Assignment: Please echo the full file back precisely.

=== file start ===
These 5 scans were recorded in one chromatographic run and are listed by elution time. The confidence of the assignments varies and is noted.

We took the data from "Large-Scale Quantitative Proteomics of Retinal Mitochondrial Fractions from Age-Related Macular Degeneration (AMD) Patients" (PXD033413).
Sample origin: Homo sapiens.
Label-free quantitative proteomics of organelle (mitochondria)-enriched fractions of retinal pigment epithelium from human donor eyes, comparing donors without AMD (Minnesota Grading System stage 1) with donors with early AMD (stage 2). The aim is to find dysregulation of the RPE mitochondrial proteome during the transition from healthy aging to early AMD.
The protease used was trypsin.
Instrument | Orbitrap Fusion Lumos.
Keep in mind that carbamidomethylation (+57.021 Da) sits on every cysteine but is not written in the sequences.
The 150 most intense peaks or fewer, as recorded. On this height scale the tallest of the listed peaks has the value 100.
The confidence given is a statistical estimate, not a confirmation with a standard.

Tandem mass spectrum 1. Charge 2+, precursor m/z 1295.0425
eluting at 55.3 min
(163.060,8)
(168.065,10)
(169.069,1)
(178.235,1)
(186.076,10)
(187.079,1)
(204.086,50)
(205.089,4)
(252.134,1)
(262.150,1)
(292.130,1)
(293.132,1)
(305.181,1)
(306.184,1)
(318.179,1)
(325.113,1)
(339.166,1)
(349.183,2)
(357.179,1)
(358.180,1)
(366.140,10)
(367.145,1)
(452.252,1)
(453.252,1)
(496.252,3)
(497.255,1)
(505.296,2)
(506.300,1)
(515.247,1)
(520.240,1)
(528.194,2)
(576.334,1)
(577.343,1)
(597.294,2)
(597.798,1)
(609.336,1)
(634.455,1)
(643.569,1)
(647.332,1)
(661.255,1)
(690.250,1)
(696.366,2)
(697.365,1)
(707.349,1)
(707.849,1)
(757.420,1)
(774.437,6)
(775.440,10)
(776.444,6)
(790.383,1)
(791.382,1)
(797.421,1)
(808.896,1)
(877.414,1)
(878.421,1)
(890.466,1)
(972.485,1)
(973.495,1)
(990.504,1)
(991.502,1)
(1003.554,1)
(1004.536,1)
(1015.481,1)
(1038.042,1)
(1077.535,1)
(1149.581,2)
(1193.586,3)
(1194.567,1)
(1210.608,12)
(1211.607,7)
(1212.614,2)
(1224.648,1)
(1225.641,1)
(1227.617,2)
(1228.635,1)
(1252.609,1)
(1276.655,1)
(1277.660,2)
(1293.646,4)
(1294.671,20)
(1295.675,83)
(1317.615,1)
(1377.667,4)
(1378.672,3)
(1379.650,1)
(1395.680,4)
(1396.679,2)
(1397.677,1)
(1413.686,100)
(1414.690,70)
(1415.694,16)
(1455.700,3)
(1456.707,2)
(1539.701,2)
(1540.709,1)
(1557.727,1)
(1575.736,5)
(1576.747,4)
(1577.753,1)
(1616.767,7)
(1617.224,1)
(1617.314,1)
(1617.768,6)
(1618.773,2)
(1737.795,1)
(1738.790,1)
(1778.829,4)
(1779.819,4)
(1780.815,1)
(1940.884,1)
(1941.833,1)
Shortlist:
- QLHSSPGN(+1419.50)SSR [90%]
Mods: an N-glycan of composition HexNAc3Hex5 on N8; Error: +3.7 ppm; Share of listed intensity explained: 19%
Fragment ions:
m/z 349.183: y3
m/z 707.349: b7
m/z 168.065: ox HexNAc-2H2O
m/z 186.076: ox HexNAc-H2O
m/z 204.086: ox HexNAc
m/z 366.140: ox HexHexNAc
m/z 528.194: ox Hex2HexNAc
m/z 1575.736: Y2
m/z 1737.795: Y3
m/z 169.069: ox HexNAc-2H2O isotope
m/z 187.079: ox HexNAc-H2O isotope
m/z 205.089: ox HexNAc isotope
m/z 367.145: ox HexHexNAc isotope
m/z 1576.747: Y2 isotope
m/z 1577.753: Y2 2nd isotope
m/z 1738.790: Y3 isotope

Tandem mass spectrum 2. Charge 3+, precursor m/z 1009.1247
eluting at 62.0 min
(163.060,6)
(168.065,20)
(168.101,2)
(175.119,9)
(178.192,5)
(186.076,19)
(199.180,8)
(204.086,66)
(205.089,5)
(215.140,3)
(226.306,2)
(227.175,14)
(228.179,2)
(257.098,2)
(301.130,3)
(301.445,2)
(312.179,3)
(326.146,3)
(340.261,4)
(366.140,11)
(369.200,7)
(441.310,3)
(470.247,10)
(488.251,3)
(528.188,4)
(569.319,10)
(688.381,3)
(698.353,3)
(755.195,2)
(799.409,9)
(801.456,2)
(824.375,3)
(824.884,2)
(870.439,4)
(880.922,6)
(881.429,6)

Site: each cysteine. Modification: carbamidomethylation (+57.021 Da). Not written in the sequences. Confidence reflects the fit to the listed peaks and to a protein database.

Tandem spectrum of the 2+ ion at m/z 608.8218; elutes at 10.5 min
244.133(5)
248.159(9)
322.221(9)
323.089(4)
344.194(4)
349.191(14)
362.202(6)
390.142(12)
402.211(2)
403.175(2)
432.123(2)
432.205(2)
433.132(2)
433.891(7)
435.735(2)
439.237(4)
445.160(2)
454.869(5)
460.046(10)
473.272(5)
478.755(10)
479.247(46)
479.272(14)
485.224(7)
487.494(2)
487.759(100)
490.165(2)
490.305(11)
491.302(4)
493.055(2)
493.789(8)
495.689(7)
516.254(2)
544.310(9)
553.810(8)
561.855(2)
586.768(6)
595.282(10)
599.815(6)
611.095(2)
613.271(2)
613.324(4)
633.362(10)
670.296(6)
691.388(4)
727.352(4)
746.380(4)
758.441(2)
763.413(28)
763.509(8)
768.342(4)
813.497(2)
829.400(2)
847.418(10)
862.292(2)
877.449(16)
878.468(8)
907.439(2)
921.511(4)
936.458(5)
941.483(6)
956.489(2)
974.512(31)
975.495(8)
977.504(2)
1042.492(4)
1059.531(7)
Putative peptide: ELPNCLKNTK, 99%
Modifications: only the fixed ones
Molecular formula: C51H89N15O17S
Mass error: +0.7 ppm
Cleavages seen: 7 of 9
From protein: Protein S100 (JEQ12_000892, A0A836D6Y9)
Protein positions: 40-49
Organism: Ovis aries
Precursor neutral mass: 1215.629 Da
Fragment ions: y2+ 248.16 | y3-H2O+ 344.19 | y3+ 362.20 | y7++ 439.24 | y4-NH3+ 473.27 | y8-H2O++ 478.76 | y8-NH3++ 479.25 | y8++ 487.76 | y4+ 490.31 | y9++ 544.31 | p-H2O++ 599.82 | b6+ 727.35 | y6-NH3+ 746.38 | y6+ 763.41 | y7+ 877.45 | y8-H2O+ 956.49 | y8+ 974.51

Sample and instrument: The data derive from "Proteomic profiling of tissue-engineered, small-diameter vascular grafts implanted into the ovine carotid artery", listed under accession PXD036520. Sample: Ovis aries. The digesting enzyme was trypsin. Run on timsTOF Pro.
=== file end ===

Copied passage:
These 5 scans were recorded in one chromatographic run and are listed by elution time. The confidence of the assignments varies and is noted.

We took the data from "Large-Scale Quantitative Proteomics of Retinal Mitochondrial Fractions from Age-Related Macular Degeneration (AMD) Patients" (PXD033413).
Sample origin: Homo sapiens.
Label-free quantitative proteomics of organelle (mitochondria)-enriched fractions of retinal pigment epithelium from human donor eyes, comparing donors without AMD (Minnesota Grading System stage 1) with donors with early AMD (stage 2). The aim is to find dysregulation of the RPE mitochondrial proteome during the transition from healthy aging to early AMD.
The protease used was trypsin.
Instrument | Orbitrap Fusion Lumos.
Keep in mind that carbamidomethylation (+57.021 Da) sits on every cysteine but is not written in the sequences.
The 150 most intense peaks or fewer, as recorded. On this height scale the tallest of the listed peaks has the value 100.
The confidence given is a statistical estimate, not a confirmation with a standard.

Tandem mass spectrum 1. Charge 2+, precursor m/z 1295.0425
eluting at 55.3 min
(163.060,8)
(168.065,10)
(169.069,1)
(178.235,1)
(186.076,10)
(187.079,1)
(204.086,50)
(205.089,4)
(252.134,1)
(262.150,1)
(292.130,1)
(293.132,1)
(305.181,1)
(306.184,1)
(318.179,1)
(325.113,1)
(339.166,1)
(349.183,2)
(357.179,1)
(358.180,1)
(366.140,10)
(367.145,1)
(452.252,1)
(453.252,1)
(496.252,3)
(497.255,1)
(505.296,2)
(506.300,1)
(515.247,1)
(520.240,1)
(528.194,2)
(576.334,1)
(577.343,1)
(597.294,2)
(597.798,1)
(609.336,1)
(634.455,1)
(643.569,1)
(647.332,1)
(661.255,1)
(690.250,1)
(696.366,2)
(697.365,1)
(707.349,1)
(707.849,1)
(757.420,1)
(774.437,6)
(775.440,10)
(776.444,6)
(790.383,1)
(791.382,1)
(797.421,1)
(808.896,1)
(877.414,1)
(878.421,1)
(890.466,1)
(972.485,1)
(973.495,1)
(990.504,1)
(991.502,1)
(1003.554,1)
(1004.536,1)
(1015.481,1)
(1038.042,1)
(1077.535,1)
(1149.581,2)
(1193.586,3)
(1194.567,1)
(1210.608,12)
(1211.607,7)
(1212.614,2)
(1224.648,1)
(1225.641,1)
(1227.617,2)
(1228.635,1)
(1252.609,1)
(1276.655,1)
(1277.660,2)
(1293.646,4)
(1294.671,20)
(1295.675,83)
(1317.615,1)
(1377.667,4)
(1378.672,3)
(1379.650,1)
(1395.680,4)
(1396.679,2)
(1397.677,1)
(1413.686,100)
(1414.690,70)
(1415.694,16)
(1455.700,3)
(1456.707,2)
(1539.701,2)
(1540.709,1)
(1557.727,1)
(1575.736,5)
(1576.747,4)
(1577.753,1)
(1616.767,7)
(1617.224,1)
(1617.314,1)
(1617.768,6)
(1618.773,2)
(1737.795,1)
(1738.790,1)
(1778.829,4)
(1779.819,4)
(1780.815,1)
(1940.884,1)
(1941.833,1)
Shortlist:
- QLHSSPGN(+1419.50)SSR [90%]
Mods: an N-glycan of composition HexNAc3Hex5 on N8; Error: +3.7 ppm; Share of listed intensity explained: 19%
Fragment ions:
m/z 349.183: y3
m/z 707.349: b7
m/z 168.065: ox HexNAc-2H2O
m/z 186.076: ox HexNAc-H2O
m/z 204.086: ox HexNAc
m/z 366.140: ox HexHexNAc
m/z 528.194: ox Hex2HexNAc
m/z 1575.736: Y2
m/z 1737.795: Y3
m/z 169.069: ox HexNAc-2H2O isotope
m/z 187.079: ox HexNAc-H2O isotope
m/z 205.089: ox HexNAc isotope
m/z 367.145: ox HexHexNAc isotope
m/z 1576.747: Y2 isotope
m/z 1577.753: Y2 2nd isotope
m/z 1738.790: Y3 isotope

Tandem mass spectrum 2. Charge 3+, precursor m/z 1009.1247
eluting at 62.0 min
(163.060,6)
(168.065,20)
(168.101,2)
(175.119,9)
(178.192,5)
(186.076,19)
(199.180,8)
(204.086,66)
(205.089,5)
(215.140,3)
(226.306,2)
(227.175,14)
(228.179,2)
(257.098,2)
(301.130,3)
(301.445,2)
(312.179,3)
(326.146,3)
(340.261,4)
(366.140,11)
(369.200,7)
(441.310,3)
(470.247,10)
(488.251,3)
(528.188,4)
(569.319,10)
(688.381,3)
(698.353,3)
(755.195,2)
(799.409,9)
(801.456,2)
(824.375,3)
(824.884,2)
(870.439,4)
(880.922,6)
(881.429,6)

Site: each cysteine. Modification: carbamidomethylation (+57.021 Da). Not written in the sequences. Confidence reflects the fit to the listed peaks and to a protein database.

Tandem spectrum of the 2+ ion at m/z 608.8218; elutes at 10.5 min
244.133(5)
248.159(9)
322.221(9)
323.089(4)
344.194(4)
349.191(14)
362.202(6)
390.142(12)
402.211(2)
403.175(2)
432.123(2)
432.205(2)
433.132(2)
433.891(7)
435.735(2)
439.237(4)
445.160(2)
454.869(5)
460.046(10)
473.272(5)
478.755(10)
479.247(46)
479.272(14)
485.224(7)
487.494(2)
487.759(100)
490.165(2)
490.305(11)
491.302(4)
493.055(2)
493.789(8)
495.689(7)
516.254(2)
544.310(9)
553.810(8)
561.855(2)
586.768(6)
595.282(10)
599.815(6)
611.095(2)
613.271(2)
613.324(4)
633.362(10)
670.296(6)
691.388(4)
727.352(4)
746.380(4)
758.441(2)
763.413(28)
763.509(8)
768.342(4)
813.497(2)
829.400(2)
847.418(10)
862.292(2)
877.449(16)
878.468(8)
907.439(2)
921.511(4)
936.458(5)
941.483(6)
956.489(2)
974.512(31)
975.495(8)
977.504(2)
1042.492(4)
1059.531(7)
Putative peptide: ELPNCLKNTK, 99%
Modifications: only the fixed ones
Molecular formula: C51H89N15O17S
Mass error: +0.7 ppm
Cleavages seen: 7 of 9
From protein: Protein S100 (JEQ12_000892, A0A836D6Y9)
Protein positions: 40-49
Organism: Ovis aries
Precursor neutral mass: 1215.629 Da
Fragment ions: y2+ 248.16 | y3-H2O+ 344.19 | y3+ 362.20 | y7++ 439.24 | y4-NH3+ 473.27 | y8-H2O++ 478.76 | y8-NH3++ 479.25 | y8++ 487.76 | y4+ 490.31 | y9++ 544.31 | p-H2O++ 599.82 | b6+ 727.35 | y6-NH3+ 746.38 | y6+ 763.41 | y7+ 877.45 | y8-H2O+ 956.49 | y8+ 974.51

Sample and instrument: The data derive from "Proteomic profiling of tissue-engineered, small-diameter vascular grafts implanted into the ovine carotid artery", listed under accession PXD036520. Sample: Ovis aries. The digesting enzyme was trypsin. Run on timsTOF Pro.